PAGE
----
In studies, employees continuously report that getting positive and constructive feedback makes them feel valued.
When an employee receives praise from their boss, yes, it’s meaningful, but they also need to get critical feedback so they can feel like you’re investing in their future.
It’s important that you don’t offer both types of feedback simultaneously.
Sometimes, we’ll see managers who use the sandwich technique. This means putting negative feedback between two “layers” of feedback that are positive. This sends mixed, confusing messages to employees.
You won’t fully separate experiences for the positive feedback versus what can be referred to as developmental feedback.
5. Discuss Opportunities for Growth
Your employees want to know how they can move upward and what the future might look like for them professionally. If a manager takes time to discuss the potential for growth or opportunities, the interpretation on the part of the employee is likely to be that they’re valued.
If you’re not talking to your employees about growth and development, they tend to get the opposite message that they aren’t valued.
6. Provide Flexibility
When an employer gives their employees the option to work in ways that are suited to their needs, it shows appreciation because it’s signaling you trust them to be autonomous.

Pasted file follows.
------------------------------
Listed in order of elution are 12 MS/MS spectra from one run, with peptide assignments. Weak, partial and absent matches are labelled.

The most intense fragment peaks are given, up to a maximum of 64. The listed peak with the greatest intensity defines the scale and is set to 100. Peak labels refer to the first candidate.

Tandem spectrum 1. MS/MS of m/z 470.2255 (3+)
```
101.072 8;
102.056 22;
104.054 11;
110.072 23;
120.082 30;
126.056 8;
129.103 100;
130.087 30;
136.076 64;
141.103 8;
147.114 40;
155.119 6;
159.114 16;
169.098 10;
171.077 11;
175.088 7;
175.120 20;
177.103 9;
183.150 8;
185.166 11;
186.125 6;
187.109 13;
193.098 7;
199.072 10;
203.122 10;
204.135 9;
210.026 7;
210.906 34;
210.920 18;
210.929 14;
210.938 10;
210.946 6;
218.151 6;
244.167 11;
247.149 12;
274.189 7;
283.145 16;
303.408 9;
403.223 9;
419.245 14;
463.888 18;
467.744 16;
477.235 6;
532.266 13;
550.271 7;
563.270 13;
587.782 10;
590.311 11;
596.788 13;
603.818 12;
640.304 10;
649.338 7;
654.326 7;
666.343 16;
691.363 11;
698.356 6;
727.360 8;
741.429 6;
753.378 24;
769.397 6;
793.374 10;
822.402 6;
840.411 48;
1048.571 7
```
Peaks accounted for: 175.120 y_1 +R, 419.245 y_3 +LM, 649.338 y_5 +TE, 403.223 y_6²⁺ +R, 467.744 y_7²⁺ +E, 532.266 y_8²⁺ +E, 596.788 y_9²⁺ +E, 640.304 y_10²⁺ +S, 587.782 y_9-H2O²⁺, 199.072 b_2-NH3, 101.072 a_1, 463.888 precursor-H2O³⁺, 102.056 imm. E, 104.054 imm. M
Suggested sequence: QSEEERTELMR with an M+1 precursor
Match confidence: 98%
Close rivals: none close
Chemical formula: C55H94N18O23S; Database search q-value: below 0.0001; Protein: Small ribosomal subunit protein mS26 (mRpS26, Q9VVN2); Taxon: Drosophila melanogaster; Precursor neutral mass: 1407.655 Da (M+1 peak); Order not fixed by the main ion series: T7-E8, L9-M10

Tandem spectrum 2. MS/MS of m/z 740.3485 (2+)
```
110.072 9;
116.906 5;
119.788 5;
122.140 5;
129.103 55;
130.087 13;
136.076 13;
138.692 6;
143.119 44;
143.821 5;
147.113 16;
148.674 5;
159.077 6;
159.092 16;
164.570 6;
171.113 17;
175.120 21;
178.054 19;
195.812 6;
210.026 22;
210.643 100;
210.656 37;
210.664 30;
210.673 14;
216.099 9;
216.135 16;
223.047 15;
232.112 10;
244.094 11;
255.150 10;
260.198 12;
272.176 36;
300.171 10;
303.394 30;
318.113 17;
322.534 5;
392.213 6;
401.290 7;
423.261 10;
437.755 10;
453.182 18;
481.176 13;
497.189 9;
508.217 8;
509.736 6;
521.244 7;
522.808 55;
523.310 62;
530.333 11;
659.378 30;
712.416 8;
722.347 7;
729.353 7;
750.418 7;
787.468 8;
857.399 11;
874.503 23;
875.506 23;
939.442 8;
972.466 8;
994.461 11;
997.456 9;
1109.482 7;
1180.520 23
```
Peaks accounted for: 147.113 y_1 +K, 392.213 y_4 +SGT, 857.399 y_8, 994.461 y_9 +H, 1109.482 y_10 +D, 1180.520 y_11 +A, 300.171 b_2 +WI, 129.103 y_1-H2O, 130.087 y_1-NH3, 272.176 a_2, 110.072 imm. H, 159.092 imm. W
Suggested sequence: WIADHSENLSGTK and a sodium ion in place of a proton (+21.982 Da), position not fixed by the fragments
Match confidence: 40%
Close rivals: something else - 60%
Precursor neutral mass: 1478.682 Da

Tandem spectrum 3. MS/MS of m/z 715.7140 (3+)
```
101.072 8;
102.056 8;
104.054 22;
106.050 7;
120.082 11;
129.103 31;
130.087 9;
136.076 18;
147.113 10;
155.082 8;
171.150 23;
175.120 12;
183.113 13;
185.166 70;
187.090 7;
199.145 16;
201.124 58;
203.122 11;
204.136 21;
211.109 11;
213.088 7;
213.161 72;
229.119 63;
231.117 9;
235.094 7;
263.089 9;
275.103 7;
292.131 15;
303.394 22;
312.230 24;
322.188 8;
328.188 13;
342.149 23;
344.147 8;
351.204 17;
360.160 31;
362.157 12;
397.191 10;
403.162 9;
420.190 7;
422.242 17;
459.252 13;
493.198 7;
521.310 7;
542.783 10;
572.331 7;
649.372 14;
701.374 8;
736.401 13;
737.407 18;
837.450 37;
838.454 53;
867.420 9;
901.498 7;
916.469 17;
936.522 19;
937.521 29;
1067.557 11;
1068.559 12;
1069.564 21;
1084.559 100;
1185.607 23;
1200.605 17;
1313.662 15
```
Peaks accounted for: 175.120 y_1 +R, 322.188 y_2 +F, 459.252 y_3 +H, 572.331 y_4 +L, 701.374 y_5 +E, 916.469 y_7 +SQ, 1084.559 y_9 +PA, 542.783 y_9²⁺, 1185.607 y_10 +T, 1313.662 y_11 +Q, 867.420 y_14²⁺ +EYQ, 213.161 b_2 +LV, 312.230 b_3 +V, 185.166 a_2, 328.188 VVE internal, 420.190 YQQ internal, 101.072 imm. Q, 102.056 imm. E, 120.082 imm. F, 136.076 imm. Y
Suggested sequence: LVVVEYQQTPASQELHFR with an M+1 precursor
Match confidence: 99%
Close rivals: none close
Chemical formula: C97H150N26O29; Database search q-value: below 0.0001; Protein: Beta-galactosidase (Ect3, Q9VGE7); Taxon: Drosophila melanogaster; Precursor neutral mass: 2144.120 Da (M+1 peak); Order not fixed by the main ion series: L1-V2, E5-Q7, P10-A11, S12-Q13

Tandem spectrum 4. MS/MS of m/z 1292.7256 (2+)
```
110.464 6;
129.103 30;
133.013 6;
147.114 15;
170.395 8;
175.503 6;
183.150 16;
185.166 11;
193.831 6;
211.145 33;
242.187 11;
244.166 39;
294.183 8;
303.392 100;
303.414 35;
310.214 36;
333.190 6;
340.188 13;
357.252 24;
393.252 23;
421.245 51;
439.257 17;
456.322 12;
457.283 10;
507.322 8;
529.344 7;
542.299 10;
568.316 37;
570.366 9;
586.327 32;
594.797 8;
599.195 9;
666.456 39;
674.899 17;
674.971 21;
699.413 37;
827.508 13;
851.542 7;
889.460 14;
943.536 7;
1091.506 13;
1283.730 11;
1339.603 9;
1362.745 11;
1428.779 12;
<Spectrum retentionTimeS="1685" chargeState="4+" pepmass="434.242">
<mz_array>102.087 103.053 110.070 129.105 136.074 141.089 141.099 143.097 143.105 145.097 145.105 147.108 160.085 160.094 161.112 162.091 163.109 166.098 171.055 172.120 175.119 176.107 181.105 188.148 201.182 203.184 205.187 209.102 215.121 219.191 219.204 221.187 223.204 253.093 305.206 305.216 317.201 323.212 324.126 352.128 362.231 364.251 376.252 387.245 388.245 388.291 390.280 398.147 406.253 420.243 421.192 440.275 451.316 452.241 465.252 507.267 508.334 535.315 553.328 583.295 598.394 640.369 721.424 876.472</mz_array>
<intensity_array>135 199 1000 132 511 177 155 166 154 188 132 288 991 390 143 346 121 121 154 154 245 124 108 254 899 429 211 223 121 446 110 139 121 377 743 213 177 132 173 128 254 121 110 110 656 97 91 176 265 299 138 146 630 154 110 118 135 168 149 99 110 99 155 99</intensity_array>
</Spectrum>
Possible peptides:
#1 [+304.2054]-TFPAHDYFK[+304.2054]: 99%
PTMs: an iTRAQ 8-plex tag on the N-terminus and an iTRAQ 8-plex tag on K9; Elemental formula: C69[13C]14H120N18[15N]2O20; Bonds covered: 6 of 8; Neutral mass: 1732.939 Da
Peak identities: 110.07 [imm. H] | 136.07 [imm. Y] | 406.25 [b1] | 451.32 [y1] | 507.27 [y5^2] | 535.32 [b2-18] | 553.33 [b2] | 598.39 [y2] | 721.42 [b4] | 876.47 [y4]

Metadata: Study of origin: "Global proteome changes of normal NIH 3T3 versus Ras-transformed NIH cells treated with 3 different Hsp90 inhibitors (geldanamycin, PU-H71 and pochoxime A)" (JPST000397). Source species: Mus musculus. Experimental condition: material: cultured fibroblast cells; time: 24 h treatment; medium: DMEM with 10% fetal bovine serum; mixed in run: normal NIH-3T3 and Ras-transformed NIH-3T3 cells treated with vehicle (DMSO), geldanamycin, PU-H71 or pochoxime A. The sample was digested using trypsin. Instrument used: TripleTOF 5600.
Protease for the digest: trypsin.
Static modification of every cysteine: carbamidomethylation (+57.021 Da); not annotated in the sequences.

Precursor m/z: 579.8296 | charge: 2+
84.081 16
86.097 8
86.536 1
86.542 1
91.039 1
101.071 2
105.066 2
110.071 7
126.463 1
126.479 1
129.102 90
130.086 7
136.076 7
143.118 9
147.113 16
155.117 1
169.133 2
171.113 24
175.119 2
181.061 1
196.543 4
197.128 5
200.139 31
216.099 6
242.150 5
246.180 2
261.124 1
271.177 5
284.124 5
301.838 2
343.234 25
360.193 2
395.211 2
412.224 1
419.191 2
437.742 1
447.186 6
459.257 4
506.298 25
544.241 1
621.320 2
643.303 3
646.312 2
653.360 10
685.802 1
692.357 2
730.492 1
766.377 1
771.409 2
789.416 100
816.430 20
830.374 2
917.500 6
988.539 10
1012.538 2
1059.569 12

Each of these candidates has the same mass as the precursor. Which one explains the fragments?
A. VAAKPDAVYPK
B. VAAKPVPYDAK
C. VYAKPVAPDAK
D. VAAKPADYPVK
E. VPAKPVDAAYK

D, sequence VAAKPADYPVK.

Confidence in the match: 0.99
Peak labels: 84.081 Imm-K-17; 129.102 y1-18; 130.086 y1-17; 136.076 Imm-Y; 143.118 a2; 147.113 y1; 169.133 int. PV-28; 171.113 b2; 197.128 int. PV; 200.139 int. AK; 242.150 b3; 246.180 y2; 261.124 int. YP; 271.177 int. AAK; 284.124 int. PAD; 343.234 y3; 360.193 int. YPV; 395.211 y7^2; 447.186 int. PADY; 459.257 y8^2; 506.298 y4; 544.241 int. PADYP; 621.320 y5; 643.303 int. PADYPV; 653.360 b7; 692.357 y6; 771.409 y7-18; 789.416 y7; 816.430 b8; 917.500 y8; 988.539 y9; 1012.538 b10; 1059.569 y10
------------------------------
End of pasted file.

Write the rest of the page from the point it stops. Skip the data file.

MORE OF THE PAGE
7. Do It Regularly
Appreciation and how you show it to your employees isn’t something you do once and never again. It’s something you need to do on a regular basis. For example, maybe you take some time out at the end of every week to show appreciation in whatever way seems best.
Include it on your calendar so that you remember it and build it into your routine.
8. Don’t Make Common Mistakes
When you’re showing appreciation, you might make mistakes along the way.
First, never be inauthentic. Inauthentic appreciation is going to come off poorly to your employees. It’s not going to motivate them.
You want any expression of gratitude to be one that’s meaningful. You also want it to be sincere, genuine, and relevant.
You also don’t want to make any sudden shifts in how you show appreciation. For example, if you’ve never made an effort before, as you’re starting to work appreciation into your culture, don’t overdo it. That will again come off as insincere. Instead, you can let your employees know outright that you’re working on being a leader who shows more gratitude. It doesn’t have to be something you do covertly or secretly.
Ask them how they want to be recognized so that you can tailor it to your employee preferences. For example, some employees like public appreciation, and others don’t.
Finally, encourage everyone in the workplace to share in a culture of appreciation. Again, it’s often free and doesn’t have to be time-consuming. Anyone within the company can appreciate anyone else, and when everyone’s on board, it becomes engrained in your culture.
You may also like: The Importance of an Employee Incentive Program
Image source: Shutterstock.com